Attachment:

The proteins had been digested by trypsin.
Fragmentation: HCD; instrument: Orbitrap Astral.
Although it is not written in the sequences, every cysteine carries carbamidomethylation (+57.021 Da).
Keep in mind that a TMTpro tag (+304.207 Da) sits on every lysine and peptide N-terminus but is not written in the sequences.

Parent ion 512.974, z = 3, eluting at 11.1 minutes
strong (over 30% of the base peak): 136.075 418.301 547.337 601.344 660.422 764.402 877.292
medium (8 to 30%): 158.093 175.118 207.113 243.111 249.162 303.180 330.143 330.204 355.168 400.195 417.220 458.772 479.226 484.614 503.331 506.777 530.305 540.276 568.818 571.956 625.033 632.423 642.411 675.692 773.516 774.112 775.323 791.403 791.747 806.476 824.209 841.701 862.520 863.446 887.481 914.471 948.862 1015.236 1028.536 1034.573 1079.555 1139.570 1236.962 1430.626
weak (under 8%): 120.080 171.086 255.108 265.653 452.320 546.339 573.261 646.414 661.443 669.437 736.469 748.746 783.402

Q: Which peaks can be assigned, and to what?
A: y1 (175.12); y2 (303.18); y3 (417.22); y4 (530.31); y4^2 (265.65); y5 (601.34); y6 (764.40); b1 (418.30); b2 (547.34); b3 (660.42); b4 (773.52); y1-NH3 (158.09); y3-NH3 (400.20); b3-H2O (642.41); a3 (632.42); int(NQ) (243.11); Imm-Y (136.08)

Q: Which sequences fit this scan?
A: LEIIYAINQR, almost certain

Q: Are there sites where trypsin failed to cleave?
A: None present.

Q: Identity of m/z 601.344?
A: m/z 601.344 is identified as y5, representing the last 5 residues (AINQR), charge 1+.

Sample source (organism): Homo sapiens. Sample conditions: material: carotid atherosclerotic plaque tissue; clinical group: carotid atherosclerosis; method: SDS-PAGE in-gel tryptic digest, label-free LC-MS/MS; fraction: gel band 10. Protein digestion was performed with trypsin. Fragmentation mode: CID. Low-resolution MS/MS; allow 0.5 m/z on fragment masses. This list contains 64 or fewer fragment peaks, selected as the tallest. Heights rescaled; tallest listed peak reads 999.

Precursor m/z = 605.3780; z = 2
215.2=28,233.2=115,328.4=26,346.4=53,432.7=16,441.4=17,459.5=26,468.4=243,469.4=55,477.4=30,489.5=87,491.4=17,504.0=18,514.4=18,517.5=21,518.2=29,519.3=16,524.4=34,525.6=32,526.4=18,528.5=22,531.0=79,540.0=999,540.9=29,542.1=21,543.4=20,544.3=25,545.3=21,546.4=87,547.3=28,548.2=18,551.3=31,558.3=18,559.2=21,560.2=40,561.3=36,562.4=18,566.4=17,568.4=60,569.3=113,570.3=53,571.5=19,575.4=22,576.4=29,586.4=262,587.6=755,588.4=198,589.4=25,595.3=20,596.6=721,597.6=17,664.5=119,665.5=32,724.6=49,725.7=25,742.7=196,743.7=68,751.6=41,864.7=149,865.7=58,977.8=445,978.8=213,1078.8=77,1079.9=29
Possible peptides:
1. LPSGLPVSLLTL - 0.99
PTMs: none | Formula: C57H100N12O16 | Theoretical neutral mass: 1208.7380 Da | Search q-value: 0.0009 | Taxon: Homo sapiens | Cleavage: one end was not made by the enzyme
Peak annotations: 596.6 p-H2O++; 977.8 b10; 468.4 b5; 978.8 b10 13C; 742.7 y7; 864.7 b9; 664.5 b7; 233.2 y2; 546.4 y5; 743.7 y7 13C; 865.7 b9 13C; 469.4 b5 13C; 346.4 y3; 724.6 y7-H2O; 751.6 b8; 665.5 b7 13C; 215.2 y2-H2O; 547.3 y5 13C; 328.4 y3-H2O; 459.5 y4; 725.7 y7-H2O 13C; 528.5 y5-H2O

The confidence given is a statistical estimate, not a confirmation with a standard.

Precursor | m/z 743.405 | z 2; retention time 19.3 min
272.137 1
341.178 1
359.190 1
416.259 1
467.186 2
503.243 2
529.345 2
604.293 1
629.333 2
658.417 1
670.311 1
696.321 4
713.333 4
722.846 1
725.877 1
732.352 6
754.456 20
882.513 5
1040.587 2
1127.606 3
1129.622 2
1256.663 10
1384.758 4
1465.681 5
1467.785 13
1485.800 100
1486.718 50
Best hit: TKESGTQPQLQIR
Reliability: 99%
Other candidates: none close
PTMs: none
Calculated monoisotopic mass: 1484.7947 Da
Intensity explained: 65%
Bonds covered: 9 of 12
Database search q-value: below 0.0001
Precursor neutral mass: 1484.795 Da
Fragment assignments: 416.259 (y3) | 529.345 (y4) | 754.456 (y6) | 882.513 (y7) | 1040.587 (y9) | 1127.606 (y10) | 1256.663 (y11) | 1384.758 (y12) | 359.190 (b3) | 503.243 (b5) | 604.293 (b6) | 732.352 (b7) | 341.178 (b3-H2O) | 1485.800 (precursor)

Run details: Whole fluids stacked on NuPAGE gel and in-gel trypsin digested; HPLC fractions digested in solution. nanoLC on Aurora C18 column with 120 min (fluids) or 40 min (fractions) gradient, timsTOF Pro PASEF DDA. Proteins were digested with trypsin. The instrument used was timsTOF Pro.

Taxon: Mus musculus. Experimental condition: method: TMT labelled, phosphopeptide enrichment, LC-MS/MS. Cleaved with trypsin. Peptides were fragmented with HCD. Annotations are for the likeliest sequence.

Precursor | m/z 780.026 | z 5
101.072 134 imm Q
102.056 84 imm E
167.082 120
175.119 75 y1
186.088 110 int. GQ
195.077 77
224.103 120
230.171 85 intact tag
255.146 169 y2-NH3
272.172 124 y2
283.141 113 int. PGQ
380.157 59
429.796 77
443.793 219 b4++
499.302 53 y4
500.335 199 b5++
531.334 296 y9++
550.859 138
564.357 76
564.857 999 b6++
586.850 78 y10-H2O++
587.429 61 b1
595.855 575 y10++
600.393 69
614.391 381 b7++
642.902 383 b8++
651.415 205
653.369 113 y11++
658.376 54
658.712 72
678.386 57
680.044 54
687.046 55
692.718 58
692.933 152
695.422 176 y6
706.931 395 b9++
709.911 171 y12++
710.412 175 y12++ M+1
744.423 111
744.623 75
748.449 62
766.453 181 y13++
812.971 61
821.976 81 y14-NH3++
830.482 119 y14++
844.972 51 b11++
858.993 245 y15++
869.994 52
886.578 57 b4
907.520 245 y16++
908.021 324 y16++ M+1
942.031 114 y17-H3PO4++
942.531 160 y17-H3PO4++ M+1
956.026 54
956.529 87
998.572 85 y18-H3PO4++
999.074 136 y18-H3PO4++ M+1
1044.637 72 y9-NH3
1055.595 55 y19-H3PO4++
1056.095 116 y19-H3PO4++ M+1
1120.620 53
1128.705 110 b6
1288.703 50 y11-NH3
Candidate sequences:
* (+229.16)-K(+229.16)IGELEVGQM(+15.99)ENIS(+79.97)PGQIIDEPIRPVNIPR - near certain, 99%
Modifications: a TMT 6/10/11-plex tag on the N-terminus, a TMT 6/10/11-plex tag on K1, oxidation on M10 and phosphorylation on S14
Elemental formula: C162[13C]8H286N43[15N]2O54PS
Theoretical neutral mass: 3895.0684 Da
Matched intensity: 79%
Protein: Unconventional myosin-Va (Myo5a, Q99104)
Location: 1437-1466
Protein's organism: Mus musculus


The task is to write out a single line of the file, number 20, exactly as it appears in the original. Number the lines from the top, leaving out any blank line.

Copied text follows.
Possible peptides: